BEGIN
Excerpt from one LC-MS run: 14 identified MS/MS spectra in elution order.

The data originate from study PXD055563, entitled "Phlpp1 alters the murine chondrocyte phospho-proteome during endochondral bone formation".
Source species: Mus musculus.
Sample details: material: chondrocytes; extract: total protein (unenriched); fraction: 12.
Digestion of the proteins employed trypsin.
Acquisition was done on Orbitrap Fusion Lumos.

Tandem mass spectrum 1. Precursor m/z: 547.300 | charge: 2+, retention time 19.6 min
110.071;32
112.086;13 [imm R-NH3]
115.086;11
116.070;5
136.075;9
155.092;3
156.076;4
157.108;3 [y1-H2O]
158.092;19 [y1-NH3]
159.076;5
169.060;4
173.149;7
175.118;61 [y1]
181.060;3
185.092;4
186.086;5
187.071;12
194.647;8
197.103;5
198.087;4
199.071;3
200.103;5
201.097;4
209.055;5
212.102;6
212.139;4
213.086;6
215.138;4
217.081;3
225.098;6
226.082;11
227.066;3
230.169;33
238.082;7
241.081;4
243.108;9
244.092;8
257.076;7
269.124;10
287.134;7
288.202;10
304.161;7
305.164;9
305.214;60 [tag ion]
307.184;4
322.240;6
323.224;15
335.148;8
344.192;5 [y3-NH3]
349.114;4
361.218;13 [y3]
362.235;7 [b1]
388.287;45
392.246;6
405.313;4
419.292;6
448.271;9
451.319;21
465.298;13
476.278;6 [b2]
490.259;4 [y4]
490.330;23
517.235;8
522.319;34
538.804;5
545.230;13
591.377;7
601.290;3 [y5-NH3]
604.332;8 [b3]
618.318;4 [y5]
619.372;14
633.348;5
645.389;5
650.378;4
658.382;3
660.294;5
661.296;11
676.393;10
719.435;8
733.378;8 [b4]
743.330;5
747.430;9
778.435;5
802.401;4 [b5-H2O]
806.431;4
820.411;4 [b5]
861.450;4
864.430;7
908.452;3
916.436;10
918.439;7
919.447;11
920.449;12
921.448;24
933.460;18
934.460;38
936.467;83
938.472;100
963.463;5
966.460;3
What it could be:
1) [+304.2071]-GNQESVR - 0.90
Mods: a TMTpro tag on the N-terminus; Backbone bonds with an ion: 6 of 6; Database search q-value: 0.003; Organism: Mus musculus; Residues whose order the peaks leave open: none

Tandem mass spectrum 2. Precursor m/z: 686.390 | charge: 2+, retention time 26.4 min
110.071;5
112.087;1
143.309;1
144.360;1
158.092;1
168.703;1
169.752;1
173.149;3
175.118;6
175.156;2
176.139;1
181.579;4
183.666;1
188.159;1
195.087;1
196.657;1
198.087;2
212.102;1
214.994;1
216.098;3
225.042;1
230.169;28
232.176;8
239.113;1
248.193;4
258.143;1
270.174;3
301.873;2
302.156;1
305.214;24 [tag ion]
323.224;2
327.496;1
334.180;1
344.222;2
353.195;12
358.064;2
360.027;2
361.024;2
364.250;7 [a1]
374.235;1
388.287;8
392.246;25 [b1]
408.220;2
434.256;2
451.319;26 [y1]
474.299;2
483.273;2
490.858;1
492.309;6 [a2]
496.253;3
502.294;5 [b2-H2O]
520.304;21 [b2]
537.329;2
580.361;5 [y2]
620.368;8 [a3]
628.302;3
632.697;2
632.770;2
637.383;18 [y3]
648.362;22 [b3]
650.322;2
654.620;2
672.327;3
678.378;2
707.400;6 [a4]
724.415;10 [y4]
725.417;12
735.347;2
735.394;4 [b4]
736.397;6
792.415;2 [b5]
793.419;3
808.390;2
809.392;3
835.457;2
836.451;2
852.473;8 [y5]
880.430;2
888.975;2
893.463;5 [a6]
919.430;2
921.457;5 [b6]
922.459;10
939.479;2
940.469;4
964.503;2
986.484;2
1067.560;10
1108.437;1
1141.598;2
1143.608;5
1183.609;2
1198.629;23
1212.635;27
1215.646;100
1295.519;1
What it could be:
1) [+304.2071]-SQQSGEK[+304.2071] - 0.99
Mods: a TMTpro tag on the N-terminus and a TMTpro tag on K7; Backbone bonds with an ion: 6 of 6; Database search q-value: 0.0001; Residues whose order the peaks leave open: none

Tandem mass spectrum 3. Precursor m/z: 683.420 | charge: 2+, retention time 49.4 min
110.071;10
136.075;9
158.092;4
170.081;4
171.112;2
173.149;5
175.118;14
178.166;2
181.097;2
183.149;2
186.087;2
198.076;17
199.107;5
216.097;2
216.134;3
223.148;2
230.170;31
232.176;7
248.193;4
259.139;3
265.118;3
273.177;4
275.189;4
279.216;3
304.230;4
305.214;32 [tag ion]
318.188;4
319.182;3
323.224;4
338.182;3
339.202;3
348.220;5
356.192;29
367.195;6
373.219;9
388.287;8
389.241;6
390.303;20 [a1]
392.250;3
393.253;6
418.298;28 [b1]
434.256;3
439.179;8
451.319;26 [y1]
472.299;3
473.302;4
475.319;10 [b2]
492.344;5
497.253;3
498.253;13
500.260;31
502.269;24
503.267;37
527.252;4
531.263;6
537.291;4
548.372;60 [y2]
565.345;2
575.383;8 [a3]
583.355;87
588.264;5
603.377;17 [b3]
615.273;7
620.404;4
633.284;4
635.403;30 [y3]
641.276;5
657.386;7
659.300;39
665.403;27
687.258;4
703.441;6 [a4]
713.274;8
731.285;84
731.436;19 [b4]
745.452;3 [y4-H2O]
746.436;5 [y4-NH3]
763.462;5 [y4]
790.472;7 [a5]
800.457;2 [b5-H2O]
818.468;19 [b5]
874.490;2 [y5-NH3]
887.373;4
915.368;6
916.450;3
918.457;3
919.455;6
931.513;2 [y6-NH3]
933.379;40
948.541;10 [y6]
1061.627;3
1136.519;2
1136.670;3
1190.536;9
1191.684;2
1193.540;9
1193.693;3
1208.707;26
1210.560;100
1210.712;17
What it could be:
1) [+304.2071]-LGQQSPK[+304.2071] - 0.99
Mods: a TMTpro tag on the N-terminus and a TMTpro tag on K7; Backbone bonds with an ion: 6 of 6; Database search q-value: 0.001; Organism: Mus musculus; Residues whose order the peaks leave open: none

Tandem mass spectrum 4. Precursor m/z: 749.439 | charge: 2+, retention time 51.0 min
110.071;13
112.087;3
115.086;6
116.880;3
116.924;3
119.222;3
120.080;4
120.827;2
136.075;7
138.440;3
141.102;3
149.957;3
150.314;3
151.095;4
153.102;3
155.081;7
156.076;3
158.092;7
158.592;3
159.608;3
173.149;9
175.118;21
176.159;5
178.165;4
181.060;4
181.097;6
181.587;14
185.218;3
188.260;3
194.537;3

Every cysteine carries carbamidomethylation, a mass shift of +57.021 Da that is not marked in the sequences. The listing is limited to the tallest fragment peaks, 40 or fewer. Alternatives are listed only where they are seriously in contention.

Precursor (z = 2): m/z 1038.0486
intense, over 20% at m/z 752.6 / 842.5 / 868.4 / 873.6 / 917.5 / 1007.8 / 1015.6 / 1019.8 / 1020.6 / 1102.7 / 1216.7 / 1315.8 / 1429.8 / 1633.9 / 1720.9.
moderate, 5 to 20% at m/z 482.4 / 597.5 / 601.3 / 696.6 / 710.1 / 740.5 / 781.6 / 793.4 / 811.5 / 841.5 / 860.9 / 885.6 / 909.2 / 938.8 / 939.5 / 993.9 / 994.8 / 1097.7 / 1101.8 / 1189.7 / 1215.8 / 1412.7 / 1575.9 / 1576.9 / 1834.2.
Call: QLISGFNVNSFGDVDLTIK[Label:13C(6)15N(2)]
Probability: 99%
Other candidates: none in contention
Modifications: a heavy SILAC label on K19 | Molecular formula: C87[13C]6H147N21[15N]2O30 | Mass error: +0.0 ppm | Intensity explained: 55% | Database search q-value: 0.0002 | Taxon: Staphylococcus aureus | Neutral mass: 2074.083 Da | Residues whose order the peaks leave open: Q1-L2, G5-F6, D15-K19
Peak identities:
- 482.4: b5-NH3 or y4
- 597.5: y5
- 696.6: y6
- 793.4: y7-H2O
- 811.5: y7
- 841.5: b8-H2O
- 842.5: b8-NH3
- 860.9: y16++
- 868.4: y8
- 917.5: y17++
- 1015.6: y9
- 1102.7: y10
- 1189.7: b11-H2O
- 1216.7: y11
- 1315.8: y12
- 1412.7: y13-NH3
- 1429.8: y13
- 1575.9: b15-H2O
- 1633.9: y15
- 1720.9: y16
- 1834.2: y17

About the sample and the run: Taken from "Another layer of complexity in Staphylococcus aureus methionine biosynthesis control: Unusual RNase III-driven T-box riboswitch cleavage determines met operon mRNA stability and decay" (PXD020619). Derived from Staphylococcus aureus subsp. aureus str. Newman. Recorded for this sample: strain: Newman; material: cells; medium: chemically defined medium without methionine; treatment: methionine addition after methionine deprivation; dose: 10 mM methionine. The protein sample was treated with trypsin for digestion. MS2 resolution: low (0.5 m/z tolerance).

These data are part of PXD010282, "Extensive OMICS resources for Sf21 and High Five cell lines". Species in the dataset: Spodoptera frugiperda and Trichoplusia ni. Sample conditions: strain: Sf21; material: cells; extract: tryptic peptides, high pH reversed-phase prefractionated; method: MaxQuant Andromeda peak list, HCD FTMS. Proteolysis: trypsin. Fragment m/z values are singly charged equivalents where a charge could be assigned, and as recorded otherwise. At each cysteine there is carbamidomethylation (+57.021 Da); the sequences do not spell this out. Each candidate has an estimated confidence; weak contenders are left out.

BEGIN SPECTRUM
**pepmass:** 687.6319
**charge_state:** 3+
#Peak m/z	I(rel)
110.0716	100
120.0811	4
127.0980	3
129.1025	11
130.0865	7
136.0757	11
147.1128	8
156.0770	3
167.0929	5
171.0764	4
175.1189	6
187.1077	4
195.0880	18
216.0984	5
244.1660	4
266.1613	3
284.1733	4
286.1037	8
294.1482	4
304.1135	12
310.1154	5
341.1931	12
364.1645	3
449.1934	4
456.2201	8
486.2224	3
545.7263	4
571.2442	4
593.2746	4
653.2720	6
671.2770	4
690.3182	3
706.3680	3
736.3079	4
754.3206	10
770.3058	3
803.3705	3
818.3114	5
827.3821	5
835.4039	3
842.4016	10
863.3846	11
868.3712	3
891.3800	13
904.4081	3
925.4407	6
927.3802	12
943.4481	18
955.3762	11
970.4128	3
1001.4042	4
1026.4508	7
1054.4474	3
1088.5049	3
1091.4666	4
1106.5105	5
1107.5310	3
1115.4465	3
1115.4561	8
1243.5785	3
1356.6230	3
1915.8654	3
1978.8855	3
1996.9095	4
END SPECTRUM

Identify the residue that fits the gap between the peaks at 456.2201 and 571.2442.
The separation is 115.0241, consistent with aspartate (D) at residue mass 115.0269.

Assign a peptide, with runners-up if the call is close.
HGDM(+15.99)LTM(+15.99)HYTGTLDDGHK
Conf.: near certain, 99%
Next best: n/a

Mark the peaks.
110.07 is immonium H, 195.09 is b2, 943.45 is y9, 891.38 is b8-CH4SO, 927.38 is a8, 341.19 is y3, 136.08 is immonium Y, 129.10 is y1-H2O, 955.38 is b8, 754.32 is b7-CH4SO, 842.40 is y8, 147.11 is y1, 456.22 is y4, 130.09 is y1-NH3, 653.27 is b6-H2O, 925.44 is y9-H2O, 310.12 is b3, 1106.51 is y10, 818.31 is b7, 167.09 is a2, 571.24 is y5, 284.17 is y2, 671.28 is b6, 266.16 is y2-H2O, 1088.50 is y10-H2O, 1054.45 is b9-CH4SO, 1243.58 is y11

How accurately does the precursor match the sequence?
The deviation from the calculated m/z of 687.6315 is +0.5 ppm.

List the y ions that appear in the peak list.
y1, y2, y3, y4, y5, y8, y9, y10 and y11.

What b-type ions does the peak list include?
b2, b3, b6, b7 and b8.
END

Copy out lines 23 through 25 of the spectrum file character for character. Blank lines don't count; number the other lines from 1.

186.086;5
187.071;12
194.647;8